"Big" was the binding factor for hairstyles in the 1980s. Using mousse, hairspray and a lot of "teasing"—back-combing hair so it sticks up from the head—men followed the trend from modest cuts to wild rock styles. With the range of gels and mousses available today, you can imitate the extreme haircuts and styles of the 1980s.
The mullet was known as "business in the front, party in the back." The hair was cut short on the top and sides, and left to grow longer in back. David Bowie feathered and teased his hair until it stuck out about 3 inches on the top and sides, leaving the back length straight. Apply mousse at your roots while hair is damp and blow-dry out. Hold tips of hair and apply hairspray to increase volume. Some business men even wore a mullet in the '80s, using a side part and shorter lengths on the top and sides, then pulling the longer hair back into a ponytail, or thinning it out across the back of the neck with a razor.
High Top Fades
Black hip-hop artists popularized the high top fade, where the hair is shaved extremely close on the sides and back and is long and cleanly sculpted on the top. Many high tops were completely flat on top. Caucasian men, who had naturally less textured hair, achieved a similar look by using plenty of gel and hairspray to make their hair stick up, sometimes allowing the ends to relax over to one side, the way Zack Morris' hair did on the TV show "Saved by the Bell." It was common for men to shave symbols into the hair on the sides of their heads with an electric razor.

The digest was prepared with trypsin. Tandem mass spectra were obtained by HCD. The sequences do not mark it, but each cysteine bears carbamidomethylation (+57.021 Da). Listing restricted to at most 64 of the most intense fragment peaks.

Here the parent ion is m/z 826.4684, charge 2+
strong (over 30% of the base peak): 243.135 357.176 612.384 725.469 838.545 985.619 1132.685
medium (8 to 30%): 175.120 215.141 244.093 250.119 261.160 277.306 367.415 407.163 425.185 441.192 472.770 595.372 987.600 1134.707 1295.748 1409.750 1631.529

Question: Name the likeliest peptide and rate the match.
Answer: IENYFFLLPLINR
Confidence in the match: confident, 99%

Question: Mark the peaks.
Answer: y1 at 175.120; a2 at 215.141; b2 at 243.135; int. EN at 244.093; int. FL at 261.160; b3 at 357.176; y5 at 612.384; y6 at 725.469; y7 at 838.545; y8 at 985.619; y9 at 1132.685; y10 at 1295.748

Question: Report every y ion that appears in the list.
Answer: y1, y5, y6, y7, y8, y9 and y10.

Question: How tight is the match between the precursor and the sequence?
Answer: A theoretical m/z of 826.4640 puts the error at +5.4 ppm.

The typical businessman and politician haircut in the 1980s for white men was neat but still had some volume on top. Sides were neatly combed back using plenty of mousse, and the top and front were a bit more volumized, using hairspray. To imitate the look, cut the hair to about 4 inches on top and comb neatly to one side from an off-center or side part while wet. Blow-dry the top hair against the direction of the part to add volume. Black politicians, like Mayor Harold Washington, grew their hair out naturally, slightly longer on top as well. Others straightened their hair and added volume to the top with styling products.
Billy Idol's spiked, bleach-blond hair is an example of a punk haircut from the 1980s. Mohawks—where the head is shaved on the sides but has a long, spiked or gelled strip of hair down the center—were popular punk cuts as well. Mohawks could be dyed, straight or curly, tall or short. Use plenty of gel to create the spiky look of punk haircuts.
Hair metal refers to '80s bands with large, lengthy, tangled and frizzy hairstyles, like members of Guns n' Roses, for example. If you have curly hair, hang your head upside down and blow-dry your hair out from the roots. Use a comb to back-comb hair and make it stand up even higher. Use a crimper or curler on straight hair to add texture and, for all hair, use plenty of hairspray to keep the hair from falling flat.